From every mountainside, let freedom ring!
And if America is to be a great nation, this must become true.
And so let freedom ring from the prodigious hilltops of New Hampshire.
Let freedom ring from the mighty mountains of New York.
Let freedom ring from the heightening Alleghenies of Pennsylvania.
Let freedom ring from the snow-capped Rockies of Colorado.
Let freedom ring from the curvaceous slopes of California.
But not only that:
Let freedom ring from Stone Mountain of Georgia.
Let freedom ring from Lookout Mountain of Tennessee.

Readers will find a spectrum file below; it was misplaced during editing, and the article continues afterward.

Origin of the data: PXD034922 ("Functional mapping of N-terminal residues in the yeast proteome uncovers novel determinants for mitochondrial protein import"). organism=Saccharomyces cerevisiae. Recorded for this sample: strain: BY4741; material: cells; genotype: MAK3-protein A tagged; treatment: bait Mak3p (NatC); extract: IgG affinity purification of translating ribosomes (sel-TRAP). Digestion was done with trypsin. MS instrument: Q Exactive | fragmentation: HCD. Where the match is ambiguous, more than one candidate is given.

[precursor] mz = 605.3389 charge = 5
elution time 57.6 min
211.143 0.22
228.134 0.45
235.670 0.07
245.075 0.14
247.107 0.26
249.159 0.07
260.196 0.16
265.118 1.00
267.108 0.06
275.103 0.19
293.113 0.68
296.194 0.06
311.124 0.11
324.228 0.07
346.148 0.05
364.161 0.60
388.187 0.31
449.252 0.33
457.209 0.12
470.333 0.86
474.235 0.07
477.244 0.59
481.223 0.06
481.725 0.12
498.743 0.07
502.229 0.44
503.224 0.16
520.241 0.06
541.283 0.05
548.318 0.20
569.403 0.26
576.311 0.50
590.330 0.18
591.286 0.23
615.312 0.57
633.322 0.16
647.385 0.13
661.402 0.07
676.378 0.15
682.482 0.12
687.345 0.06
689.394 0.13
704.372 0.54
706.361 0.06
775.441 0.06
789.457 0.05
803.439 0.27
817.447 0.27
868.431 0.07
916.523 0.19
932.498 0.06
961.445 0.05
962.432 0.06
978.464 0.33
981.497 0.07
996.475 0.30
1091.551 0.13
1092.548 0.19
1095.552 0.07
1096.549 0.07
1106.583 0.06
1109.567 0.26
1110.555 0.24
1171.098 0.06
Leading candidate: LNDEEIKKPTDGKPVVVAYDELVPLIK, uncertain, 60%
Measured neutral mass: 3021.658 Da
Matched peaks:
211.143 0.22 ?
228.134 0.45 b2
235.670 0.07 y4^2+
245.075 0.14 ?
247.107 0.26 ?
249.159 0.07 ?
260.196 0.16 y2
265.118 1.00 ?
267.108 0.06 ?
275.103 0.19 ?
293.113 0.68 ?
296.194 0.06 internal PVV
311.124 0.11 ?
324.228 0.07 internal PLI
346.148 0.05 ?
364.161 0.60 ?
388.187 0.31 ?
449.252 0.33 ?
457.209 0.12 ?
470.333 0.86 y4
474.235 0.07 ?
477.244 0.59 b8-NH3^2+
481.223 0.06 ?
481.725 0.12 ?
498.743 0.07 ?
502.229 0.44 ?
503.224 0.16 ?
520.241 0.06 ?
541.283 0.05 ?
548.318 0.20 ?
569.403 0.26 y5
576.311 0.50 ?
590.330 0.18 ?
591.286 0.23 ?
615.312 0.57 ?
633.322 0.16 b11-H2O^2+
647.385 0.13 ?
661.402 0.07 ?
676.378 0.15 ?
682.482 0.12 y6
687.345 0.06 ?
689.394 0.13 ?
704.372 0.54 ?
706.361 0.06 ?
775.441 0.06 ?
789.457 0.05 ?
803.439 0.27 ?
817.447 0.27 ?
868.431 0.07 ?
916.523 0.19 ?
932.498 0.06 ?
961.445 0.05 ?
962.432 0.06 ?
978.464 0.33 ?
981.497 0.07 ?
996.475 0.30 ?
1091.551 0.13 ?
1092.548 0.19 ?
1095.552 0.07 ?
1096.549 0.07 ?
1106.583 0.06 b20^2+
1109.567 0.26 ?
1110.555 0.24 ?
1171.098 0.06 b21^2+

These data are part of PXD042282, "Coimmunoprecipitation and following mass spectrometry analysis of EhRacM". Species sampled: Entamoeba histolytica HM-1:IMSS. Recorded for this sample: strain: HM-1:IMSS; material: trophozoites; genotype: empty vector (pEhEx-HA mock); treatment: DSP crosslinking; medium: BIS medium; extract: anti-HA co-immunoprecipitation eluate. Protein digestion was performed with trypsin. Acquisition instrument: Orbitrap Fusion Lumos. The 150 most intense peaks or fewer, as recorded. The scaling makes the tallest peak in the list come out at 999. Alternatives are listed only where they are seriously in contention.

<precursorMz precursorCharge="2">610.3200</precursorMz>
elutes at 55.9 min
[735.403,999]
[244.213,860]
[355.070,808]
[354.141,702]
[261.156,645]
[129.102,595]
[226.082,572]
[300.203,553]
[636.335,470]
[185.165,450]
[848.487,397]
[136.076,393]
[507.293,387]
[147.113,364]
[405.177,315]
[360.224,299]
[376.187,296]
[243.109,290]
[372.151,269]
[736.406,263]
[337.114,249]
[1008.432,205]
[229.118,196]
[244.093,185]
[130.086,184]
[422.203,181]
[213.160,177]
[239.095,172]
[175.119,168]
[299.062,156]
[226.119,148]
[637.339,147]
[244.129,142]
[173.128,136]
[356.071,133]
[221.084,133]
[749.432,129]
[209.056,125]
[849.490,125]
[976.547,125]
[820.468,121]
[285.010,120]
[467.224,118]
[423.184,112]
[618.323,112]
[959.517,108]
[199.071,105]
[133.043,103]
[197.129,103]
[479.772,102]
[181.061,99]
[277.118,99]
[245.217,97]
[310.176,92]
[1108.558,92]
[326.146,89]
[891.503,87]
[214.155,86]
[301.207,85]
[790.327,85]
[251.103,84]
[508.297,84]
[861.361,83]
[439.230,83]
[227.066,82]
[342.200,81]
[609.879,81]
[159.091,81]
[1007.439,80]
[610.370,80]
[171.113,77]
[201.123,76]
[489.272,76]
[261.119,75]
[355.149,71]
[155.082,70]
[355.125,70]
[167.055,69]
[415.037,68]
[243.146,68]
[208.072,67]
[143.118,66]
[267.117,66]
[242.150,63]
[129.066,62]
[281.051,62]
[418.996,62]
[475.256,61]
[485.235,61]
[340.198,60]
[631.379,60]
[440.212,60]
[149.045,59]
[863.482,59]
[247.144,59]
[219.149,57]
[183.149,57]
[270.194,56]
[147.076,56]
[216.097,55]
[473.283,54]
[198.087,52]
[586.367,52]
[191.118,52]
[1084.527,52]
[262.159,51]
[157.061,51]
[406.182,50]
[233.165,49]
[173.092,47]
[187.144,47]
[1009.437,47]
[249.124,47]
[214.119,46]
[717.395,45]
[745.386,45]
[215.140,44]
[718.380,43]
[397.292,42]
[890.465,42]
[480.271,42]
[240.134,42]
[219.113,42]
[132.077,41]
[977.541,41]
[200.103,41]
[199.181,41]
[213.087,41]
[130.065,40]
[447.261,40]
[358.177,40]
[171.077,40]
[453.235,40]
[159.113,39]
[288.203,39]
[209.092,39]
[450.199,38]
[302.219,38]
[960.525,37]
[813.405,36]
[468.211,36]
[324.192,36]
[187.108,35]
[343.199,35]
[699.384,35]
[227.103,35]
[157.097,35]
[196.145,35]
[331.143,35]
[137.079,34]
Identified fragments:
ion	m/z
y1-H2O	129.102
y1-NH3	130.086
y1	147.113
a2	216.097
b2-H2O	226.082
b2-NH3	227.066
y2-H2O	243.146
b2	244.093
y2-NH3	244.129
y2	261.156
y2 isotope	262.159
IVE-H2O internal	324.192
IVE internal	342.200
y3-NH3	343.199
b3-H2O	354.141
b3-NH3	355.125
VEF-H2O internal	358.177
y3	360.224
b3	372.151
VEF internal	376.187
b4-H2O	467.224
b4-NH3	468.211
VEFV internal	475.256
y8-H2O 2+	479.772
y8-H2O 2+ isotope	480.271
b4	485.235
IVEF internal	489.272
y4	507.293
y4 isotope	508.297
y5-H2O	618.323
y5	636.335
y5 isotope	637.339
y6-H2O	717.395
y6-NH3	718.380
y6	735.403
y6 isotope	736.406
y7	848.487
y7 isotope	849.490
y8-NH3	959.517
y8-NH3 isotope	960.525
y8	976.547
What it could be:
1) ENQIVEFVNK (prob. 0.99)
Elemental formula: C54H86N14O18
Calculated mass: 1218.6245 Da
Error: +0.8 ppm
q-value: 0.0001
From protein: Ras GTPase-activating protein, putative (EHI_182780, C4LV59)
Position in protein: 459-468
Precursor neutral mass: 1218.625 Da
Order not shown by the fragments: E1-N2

Let freedom ring from every hill and molehill of Mississippi.
From every mountainside, let freedom ring.
And when this happens, when we allow freedom ring, when we let it ring from every village and every hamlet, from every state and every city, we will be able to speed up that day when all of God’s children, black men and white men, Jews and Gentiles, Protestants and Catholics, will be able to join hands and sing in the words of the old Negro spiritual:
Free at last! Free at last!
Thank God Almighty, we are free at last!
“I Have a Dream” speech, given in front of the
Lincoln Memorial during the 1963 March on Washington for Jobs and Freedom.